The MIT team, led by Institute Professor Ann Graybiel—who is also an investigator at MIT’s McGovern Institute for Brain Research—decided to study how dopamine changes during a maze task approximating work for delayed gratification. The researchers trained rats to navigate a maze to reach a reward. During each trial a rat would hear a tone instructing it to turn either right or left at an intersection to find a chocolate milk reward.
Rather than simply measuring the activity of dopamine-containing neurons, the MIT researchers wanted to measure how much dopamine was released in the striatum, a brain structure known to be important in reinforcement learning. They teamed up with Paul Phillips of the Univ. of Washington, who has developed a technology called fast-scan cyclic voltammetry (FSCV) in which tiny, implanted, carbon-fiber electrodes allow continuous measurements of dopamine concentration based on its electrochemical fingerprint.
“We adapted the FSCV method so that we could measure dopamine at up to four different sites in the brain simultaneously, as animals moved freely through the maze,” explains first author Mark Howe, a former graduate student with Graybiel who is now a postdoc in the Dept. of Neurobiology at Northwestern Univ. “Each probe measures the concentration of extracellular dopamine within a tiny volume of brain tissue, and probably reflects the activity of thousands of nerve terminals.”
Gradual increase in dopamine
From previous work, the researchers expected that they might see pulses of dopamine released at different times in the trial, “but in fact we found something much more surprising,” Graybiel says: The level of dopamine increased steadily throughout each trial, peaking as the animal approached its goal—as if in anticipation of a reward.
The rats’ behavior varied from trial to trial—some runs were faster than others, and sometimes the animals would stop briefly—but the dopamine signal did not vary with running speed or trial duration. Nor did it depend on the probability of getting a reward, something that had been suggested by previous studies.
“Instead, the dopamine signal seems to reflect how far away the rat is from its goal,” Graybiel explains. “The closer it gets, the stronger the signal becomes.” The researchers also found that the size of the signal was related to the size of the expected reward: When rats were trained to anticipate a larger gulp of chocolate milk, the dopamine signal rose more steeply to a higher final concentration.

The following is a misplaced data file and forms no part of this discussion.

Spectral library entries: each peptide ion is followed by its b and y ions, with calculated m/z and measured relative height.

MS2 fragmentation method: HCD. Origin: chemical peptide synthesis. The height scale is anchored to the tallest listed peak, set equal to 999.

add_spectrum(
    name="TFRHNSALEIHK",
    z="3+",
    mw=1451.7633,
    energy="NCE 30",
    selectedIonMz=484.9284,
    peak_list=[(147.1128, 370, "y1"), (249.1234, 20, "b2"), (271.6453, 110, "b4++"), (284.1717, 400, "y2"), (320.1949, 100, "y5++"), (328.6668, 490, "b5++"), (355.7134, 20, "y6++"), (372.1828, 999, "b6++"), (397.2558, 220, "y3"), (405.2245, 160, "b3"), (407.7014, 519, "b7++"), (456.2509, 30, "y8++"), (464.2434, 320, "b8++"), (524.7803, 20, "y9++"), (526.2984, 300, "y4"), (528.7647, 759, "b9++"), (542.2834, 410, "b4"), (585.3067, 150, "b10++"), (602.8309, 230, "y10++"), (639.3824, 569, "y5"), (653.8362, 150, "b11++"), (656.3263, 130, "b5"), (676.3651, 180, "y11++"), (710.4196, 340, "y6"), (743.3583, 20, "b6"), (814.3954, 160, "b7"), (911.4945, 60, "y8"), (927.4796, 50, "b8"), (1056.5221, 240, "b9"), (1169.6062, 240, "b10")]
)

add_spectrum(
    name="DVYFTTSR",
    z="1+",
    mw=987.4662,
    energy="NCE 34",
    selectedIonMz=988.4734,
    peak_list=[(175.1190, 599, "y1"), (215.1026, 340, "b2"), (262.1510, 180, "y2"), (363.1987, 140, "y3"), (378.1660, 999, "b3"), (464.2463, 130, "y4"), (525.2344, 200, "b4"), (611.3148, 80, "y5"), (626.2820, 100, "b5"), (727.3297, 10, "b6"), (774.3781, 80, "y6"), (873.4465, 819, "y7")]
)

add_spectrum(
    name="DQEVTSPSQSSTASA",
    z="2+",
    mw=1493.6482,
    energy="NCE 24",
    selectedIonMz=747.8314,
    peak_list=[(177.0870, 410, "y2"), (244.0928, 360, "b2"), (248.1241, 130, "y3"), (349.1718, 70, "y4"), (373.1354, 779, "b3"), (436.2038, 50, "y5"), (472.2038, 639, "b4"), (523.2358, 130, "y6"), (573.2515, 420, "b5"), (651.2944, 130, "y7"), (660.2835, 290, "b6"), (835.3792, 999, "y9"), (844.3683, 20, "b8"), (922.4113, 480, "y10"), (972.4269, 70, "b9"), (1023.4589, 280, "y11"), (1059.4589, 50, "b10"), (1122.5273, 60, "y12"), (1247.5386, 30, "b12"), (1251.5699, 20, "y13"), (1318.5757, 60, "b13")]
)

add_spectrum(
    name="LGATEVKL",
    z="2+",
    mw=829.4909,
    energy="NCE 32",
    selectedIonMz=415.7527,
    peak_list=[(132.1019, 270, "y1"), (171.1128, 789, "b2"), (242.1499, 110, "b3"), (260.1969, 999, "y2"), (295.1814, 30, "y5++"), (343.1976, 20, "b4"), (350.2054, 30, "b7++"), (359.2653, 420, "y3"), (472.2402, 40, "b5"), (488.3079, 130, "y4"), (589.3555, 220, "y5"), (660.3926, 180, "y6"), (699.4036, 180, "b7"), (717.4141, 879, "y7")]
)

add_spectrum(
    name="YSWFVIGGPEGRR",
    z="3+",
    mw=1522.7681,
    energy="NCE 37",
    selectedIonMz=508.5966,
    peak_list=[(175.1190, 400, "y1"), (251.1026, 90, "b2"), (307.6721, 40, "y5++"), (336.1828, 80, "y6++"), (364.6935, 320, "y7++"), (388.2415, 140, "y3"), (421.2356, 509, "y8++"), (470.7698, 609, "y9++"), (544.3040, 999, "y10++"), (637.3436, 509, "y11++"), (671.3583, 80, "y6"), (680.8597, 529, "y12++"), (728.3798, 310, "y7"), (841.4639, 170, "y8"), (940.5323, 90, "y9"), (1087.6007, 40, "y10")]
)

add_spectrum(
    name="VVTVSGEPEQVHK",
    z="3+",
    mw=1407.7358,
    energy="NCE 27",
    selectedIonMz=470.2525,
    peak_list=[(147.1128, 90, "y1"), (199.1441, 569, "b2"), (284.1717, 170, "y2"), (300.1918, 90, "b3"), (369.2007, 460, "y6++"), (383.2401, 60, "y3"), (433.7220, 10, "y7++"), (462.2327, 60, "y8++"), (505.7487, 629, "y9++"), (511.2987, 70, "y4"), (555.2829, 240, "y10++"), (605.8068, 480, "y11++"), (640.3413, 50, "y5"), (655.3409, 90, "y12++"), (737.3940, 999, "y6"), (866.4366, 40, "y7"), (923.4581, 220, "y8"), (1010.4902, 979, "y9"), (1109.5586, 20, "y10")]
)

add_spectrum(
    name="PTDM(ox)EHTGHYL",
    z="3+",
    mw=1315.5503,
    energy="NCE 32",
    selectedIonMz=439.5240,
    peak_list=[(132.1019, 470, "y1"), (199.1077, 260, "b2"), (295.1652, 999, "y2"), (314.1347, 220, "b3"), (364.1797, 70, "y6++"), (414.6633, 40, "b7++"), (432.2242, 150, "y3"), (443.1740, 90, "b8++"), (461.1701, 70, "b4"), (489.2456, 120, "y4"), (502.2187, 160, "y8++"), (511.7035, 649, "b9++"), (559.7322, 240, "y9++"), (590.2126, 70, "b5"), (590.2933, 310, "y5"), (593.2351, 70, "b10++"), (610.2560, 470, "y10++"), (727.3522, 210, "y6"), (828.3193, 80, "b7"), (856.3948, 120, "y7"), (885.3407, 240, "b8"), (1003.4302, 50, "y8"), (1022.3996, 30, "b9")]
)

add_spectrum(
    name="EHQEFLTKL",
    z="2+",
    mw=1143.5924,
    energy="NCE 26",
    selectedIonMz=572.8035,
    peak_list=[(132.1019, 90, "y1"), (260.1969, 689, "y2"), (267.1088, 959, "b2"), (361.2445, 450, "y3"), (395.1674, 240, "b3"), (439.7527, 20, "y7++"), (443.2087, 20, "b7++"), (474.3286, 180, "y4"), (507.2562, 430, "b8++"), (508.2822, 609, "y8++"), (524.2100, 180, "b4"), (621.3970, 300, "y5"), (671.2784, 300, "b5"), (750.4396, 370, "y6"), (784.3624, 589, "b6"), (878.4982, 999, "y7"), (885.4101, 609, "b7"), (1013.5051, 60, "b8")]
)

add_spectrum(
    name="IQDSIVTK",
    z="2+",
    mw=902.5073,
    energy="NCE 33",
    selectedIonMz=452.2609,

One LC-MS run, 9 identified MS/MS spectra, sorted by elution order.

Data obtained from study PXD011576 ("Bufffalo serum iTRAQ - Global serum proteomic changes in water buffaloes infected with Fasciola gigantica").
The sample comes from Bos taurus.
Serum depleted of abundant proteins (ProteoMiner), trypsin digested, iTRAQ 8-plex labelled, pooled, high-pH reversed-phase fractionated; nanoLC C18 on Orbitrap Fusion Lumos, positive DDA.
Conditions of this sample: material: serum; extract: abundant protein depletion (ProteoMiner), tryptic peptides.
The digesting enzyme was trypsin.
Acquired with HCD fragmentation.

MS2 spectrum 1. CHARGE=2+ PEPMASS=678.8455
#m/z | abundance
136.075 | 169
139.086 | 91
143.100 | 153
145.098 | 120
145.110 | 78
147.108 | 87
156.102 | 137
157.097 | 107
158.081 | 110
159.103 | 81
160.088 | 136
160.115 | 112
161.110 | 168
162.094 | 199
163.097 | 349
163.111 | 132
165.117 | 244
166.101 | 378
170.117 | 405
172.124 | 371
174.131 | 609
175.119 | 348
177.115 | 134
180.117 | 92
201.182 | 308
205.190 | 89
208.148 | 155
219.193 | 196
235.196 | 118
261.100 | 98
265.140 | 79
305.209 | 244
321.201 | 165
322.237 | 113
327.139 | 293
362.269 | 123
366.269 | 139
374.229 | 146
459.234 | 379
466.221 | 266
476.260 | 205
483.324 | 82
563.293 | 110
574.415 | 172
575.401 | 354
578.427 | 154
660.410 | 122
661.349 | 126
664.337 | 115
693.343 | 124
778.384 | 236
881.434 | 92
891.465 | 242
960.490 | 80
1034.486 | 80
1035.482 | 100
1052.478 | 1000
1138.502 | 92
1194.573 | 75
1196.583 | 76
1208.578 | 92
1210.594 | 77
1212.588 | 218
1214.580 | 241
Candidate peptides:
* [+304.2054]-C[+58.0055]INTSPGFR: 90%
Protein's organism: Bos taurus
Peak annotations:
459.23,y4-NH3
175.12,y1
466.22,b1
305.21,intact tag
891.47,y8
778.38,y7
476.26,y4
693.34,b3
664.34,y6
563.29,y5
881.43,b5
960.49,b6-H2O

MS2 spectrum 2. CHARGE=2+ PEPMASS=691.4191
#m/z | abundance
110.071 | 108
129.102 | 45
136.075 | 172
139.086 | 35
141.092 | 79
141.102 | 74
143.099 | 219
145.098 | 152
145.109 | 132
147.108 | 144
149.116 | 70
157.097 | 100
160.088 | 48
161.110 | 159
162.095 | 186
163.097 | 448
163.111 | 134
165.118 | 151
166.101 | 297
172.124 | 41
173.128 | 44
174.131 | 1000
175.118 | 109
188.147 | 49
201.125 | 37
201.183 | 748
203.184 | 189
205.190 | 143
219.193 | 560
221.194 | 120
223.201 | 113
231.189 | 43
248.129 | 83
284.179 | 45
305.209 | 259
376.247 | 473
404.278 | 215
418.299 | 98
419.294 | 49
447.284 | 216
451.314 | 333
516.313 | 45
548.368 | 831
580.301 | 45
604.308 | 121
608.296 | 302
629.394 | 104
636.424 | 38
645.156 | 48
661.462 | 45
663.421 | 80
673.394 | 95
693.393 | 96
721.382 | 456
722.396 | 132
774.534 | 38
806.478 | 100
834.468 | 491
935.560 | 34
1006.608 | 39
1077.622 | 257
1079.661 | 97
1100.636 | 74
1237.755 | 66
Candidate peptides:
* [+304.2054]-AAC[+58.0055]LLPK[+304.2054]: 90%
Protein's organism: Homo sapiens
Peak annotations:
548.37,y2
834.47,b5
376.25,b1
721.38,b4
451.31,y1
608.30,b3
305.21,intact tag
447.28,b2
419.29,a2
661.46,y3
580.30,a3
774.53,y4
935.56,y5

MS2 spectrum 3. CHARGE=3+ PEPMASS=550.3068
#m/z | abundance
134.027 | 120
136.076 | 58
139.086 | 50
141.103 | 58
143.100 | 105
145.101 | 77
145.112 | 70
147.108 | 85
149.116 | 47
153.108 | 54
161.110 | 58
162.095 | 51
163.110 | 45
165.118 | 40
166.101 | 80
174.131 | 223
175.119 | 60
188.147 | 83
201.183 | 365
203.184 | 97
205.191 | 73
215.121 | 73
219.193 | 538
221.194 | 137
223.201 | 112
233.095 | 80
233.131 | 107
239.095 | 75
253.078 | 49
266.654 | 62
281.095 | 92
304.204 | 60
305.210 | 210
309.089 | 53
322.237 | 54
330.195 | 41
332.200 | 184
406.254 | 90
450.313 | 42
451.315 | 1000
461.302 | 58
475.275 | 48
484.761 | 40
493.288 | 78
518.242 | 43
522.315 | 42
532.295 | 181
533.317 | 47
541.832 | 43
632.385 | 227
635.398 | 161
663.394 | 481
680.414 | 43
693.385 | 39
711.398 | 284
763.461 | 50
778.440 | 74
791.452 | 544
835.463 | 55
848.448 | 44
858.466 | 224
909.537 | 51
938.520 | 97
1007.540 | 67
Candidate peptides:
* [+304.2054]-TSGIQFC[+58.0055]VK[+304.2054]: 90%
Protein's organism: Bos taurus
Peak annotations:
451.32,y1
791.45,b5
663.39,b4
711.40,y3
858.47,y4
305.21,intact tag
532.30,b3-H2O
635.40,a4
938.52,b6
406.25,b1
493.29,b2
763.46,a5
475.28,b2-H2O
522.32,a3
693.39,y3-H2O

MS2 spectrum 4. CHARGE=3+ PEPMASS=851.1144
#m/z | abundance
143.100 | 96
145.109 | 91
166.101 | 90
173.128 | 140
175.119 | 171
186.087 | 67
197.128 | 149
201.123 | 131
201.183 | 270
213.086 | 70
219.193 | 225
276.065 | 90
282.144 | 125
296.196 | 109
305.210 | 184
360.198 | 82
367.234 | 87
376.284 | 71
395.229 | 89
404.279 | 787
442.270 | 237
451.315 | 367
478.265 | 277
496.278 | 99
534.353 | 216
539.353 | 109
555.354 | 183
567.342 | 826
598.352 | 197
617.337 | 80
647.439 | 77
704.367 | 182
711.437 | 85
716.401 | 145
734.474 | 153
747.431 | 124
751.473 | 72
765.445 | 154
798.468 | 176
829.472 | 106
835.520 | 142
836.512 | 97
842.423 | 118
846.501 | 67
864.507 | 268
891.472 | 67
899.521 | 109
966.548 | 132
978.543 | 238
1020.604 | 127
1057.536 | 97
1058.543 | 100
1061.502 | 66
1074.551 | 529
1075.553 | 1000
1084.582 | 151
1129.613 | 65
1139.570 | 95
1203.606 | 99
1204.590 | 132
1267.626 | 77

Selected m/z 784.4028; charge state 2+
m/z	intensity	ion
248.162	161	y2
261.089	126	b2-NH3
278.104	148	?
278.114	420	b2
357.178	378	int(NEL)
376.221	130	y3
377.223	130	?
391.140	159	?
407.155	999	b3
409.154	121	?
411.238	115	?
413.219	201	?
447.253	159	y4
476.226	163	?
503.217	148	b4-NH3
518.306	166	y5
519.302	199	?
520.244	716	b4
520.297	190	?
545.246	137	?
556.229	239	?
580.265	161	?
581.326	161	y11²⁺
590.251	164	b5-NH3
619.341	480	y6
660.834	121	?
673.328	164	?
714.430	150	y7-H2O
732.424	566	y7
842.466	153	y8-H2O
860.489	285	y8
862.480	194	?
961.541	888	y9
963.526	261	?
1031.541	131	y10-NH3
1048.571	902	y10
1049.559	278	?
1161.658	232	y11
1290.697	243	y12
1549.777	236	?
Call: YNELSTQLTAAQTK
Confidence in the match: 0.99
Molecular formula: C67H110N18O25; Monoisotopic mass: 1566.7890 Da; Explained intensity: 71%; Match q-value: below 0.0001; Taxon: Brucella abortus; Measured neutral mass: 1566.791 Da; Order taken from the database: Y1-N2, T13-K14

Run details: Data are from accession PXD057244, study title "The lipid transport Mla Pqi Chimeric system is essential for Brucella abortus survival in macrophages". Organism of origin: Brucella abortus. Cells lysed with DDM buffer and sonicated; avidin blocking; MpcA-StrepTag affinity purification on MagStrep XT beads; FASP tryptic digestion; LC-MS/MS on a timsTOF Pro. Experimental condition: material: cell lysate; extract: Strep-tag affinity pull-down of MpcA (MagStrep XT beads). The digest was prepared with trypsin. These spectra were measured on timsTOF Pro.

In some trials the T-shaped maze was extended to a more complex shape, requiring animals to run further and to make extra turns before reaching a reward. During these trials, the dopamine signal ramped up more gradually, eventually reaching the same level as in the shorter maze. “It’s as if the animal were adjusting its expectations, knowing that it had further to go,” Graybiel says.
An ‘internal guidance system’
“This means that dopamine levels could be used to help an animal make choices on the way to the goal and to estimate the distance to the goal,” says Terrence Sejnowski of the Salk Institute, a computational neuroscientist who is familiar with the findings but who was not involved with the study. “This ‘internal guidance system’ could also be useful for humans, who also have to make choices along the way to what may be a distant goal.”
One question that Graybiel hopes to examine in future research is how the signal arises within the brain. Rats and other animals form cognitive maps of their spatial environment, with so-called “place cells” that are active when the animal is in a specific location. “As our rats run the maze repeatedly,” she says, “we suspect they learn to associate each point in the maze with its distance from the reward that they experienced on previous runs.”
As for the relevance of this research to humans, Graybiel says, “I’d be shocked if something similar were not happening in our own brains.” It’s known that Parkinson’s patients, in whom dopamine signaling is impaired, often appear to be apathetic, and have difficulty in sustaining motivation to complete a long task. “Maybe that’s because they can’t produce this slow ramping dopamine signal,” Graybiel says.
Source: Massachusetts Institute of Technology